Bioengineer Designs Improved Dog Wheelchair
August 14th, 2008
A puppy dashes out the front door, runs into the street and gets hit by a car. An older dog leaps down from the porch to chase a squirrel and fractures a vertebra in its spine.
When a family dog’s hind legs are paralyzed from injuries, nerve problems or disease, its owners face a tough decision. They can take on the demanding job of caring for a pet which no longer can walk, or they can have the animal euthanized.
University of Louisville bioengineer Gina Bertocci was deeply troubled by the problem, so this past year, she and mechanical engineering graduate student Eddie Fowler designed and developed an adjustable wheelchair for paraplegic dogs that anyone can build with items commonly found at a hardware store.
She’s not pursuing a patent on their invention. Instead, she plans to post free instructions on the Internet for people who want to build the wheelchair themselves.
“This isn’t about making money,” said Bertocci, an endowed chair of biomechanics at Speed School of Engineering with a joint appointment in pediatrics. “It’s about improving the quality of life for injured dogs and their owners.”
Bertocci field-tested it for the first time in July with a 3-year-old Doberman Pinscher named Maggie.
Maggie’s hind legs were permanently paralyzed after she was hit by a car last year.
“The new wheelchair is great,” said Gretchen Lindquist, a Madison, Ind. veterinary assistant who adopted the dog after its owners realized they could no longer care for her. “Maggie isn’t depressed any more. She’s running all over the place. She’s even chasing the cat.”
Wheelchairs for paralyzed dogs have been on the market for some time, but their high cost keeps many pet owners from buying them, Bertocci said. Most carry a price tag of several hundred dollars and can’t be adjusted to keep up with a growing dog.
That means an owner may face buying several wheelchairs for the same pet, an expense that can run upwards of $1,000, she said.
Bertocci’s canine wheelchair is fully adjustable and weighs about 12 pounds. Parts can be purchased for less than $200 and assembled in one day.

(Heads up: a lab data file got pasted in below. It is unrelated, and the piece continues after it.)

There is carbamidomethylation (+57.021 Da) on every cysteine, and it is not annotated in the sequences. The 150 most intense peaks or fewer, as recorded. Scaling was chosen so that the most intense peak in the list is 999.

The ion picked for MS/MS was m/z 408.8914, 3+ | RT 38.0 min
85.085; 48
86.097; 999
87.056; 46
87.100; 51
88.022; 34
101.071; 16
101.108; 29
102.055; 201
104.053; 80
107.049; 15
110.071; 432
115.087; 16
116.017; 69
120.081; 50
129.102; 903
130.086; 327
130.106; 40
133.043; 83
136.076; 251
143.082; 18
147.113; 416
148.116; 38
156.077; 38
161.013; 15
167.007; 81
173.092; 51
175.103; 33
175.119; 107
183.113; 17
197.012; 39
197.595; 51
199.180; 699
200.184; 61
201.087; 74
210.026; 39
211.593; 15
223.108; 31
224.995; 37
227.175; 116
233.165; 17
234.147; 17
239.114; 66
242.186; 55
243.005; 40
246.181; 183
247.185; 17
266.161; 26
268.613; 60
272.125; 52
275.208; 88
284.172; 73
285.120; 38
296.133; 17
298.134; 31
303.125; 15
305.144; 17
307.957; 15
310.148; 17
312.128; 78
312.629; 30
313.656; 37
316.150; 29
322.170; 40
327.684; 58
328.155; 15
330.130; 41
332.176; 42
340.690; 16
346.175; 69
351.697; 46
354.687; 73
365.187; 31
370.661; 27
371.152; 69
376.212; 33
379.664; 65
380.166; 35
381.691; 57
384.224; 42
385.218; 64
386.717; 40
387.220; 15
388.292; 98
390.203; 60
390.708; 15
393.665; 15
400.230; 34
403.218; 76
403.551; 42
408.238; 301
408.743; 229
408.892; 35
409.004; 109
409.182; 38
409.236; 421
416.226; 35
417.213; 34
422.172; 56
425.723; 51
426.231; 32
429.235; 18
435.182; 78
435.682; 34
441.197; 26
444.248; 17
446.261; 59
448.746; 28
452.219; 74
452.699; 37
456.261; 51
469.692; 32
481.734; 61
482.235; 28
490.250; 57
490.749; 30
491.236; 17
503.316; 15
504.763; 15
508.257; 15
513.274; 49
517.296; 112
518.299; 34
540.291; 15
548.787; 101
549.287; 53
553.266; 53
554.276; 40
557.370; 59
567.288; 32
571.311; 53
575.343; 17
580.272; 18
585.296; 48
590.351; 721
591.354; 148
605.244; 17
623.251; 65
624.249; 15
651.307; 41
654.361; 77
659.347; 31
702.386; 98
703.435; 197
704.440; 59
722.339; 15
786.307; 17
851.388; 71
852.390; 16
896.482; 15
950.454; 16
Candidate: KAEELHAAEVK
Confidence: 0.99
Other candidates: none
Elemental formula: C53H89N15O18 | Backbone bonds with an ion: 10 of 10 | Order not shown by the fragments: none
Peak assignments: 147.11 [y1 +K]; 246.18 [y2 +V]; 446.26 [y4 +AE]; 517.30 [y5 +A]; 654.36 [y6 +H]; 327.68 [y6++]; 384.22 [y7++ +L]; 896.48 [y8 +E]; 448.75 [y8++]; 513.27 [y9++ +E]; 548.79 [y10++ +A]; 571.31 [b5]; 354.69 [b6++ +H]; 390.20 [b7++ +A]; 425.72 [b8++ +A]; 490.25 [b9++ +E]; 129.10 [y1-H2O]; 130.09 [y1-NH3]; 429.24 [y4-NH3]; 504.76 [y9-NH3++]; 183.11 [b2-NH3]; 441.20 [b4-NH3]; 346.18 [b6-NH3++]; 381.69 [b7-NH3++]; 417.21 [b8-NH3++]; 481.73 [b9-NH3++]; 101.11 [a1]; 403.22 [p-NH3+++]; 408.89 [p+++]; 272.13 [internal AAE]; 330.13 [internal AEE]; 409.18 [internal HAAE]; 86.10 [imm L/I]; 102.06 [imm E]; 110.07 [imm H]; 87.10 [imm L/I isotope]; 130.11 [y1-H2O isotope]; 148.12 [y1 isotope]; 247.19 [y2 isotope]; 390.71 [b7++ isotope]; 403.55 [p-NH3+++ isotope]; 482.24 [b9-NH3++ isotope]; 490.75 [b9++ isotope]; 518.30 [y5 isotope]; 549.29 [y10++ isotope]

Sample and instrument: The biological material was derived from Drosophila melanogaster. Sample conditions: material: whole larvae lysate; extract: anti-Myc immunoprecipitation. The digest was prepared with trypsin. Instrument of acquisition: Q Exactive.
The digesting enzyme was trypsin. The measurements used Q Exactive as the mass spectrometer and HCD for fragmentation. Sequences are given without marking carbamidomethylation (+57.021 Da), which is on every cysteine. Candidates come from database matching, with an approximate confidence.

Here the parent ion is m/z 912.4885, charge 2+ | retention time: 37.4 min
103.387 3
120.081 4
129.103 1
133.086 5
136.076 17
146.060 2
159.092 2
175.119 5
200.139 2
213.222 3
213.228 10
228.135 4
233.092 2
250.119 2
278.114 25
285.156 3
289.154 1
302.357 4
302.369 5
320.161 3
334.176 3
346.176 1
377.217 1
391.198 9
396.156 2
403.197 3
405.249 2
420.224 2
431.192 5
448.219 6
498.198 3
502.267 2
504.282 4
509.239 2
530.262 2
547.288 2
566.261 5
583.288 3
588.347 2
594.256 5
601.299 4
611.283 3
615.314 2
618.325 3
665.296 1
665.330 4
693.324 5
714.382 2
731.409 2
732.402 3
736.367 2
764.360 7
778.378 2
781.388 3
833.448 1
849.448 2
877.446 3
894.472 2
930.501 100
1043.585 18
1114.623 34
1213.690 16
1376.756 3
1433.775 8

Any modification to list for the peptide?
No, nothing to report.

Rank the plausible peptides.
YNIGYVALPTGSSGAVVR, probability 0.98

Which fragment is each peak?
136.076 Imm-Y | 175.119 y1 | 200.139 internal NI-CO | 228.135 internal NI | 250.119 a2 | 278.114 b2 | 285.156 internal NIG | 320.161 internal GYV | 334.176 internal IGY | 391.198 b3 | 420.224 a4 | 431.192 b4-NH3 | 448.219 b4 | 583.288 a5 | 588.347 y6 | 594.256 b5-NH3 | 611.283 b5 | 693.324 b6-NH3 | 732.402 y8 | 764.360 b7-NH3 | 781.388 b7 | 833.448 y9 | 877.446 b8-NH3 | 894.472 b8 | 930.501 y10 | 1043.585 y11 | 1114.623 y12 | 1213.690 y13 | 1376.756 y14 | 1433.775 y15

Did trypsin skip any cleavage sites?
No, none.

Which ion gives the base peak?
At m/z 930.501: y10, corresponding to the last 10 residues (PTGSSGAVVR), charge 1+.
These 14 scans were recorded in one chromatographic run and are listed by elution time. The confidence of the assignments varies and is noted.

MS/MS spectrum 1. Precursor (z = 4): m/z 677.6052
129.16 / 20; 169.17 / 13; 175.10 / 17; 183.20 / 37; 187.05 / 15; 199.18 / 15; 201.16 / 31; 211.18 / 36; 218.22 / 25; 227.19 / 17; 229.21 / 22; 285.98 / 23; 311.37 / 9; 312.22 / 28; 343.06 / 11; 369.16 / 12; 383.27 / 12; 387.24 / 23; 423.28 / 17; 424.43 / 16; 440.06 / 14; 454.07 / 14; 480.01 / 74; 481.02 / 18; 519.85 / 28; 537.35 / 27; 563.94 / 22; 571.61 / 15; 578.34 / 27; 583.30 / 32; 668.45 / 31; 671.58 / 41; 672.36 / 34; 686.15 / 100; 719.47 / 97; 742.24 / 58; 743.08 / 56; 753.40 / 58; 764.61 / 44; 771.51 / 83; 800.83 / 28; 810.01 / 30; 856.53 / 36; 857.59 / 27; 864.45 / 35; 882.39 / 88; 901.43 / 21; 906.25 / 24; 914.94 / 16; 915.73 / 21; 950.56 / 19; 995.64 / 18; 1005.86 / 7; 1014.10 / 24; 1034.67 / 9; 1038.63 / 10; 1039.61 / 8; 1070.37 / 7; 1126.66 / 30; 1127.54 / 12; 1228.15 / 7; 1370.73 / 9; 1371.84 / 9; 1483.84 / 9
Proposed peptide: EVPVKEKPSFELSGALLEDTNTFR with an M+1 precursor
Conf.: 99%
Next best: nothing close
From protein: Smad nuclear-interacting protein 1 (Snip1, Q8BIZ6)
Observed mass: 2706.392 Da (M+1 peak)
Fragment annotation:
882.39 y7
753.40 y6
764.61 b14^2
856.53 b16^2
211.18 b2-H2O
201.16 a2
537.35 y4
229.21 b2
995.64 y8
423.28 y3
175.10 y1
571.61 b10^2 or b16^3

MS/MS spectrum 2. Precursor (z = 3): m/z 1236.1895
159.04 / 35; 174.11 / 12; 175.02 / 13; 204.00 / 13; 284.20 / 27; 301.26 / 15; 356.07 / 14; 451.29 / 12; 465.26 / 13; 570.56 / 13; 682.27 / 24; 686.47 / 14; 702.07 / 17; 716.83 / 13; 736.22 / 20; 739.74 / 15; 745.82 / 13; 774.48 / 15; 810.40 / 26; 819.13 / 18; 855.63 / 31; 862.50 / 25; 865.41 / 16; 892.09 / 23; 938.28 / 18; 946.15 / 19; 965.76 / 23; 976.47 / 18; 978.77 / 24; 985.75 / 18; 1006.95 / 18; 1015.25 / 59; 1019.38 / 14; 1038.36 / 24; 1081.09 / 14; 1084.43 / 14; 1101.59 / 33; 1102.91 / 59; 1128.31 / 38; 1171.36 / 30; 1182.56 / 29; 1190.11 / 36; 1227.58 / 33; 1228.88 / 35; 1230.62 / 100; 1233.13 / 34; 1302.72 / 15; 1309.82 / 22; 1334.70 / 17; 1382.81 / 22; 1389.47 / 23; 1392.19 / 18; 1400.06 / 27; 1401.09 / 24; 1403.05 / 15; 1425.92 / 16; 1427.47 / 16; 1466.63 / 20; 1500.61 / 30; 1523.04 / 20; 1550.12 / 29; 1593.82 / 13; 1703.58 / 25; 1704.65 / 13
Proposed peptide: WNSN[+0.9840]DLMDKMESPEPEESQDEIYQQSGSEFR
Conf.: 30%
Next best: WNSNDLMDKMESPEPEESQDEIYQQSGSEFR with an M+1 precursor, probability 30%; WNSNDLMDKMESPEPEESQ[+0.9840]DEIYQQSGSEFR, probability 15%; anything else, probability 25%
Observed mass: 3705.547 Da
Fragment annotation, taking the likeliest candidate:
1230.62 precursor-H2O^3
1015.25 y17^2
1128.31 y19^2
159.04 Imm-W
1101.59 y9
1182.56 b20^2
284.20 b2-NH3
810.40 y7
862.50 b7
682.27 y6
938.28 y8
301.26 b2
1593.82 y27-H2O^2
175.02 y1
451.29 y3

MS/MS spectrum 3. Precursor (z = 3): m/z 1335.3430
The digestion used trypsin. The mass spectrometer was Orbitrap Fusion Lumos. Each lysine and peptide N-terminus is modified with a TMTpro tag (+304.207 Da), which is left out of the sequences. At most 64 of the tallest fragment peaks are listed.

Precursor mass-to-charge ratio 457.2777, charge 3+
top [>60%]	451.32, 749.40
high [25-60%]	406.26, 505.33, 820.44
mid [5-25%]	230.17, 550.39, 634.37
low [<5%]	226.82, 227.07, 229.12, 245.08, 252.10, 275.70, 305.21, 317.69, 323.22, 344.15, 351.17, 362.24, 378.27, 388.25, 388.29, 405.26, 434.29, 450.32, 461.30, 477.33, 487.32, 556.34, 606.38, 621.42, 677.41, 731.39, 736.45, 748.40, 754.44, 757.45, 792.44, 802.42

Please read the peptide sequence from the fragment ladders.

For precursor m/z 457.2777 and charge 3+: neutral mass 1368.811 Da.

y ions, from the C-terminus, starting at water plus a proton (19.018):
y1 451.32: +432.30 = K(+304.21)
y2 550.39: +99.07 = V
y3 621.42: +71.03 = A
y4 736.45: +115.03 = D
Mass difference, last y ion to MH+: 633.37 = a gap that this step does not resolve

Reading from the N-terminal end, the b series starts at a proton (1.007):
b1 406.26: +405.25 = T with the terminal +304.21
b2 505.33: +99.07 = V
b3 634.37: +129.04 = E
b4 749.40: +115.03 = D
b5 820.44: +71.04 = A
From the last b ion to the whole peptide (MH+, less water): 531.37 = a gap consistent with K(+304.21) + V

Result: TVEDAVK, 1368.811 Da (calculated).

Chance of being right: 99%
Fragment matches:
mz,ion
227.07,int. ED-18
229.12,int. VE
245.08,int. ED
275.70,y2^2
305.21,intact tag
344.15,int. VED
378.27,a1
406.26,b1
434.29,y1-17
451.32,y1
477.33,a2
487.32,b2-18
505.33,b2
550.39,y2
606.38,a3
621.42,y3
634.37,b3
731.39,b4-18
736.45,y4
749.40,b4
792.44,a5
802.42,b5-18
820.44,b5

“We used computer modeling and analysis to design the wheelchair so that it was lightweight and strong,” she said.
The only non-hardware store items used for the wheelchair are two harnesses that attach to the dog. They can be purchased online from a dog training supplier. The frame, made of telescoping PVC pipe, can be made longer or shorter by moving locking cotter pins along pre-drilled holes in the pipe. The wheels are wheelbarrow-size pneumatic tires.
“We even mounted a speedometer on the wheelchair to see how fast Maggie can go,” she said.
Bertocci will present a paper Aug. 16 at the Fifth International Symposium on Rehabilitation and Physical Therapy in Veterinary Medicine on how she and her students developed the wheelchair.
She also is actively engaged in other bioengineering research, including one project aimed at detecting child abuse and another geared toward improving wheelchair safety on vehicles, such as buses.
Bertocci holds a Ph.D. in bioengineering and bachelor’s and master’s degrees in mechanical engineering. She also has taken veterinary courses at Purdue University and animal rehabilitation courses at the University of Tennessee.
“My work in rehabilitation builds on my expertise in biomechanics, and I don’t feel that should be limited to humans,” she said.
She also brings firsthand experience to her work. Her Labrador Retriever, Rex, suffered hind-leg paralysis five years ago.
“We bought him a commercial wheelchair,” she said, “but it was too heavy and cumbersome for him to use. Now I hope we can help other dogs with this new wheelchair.”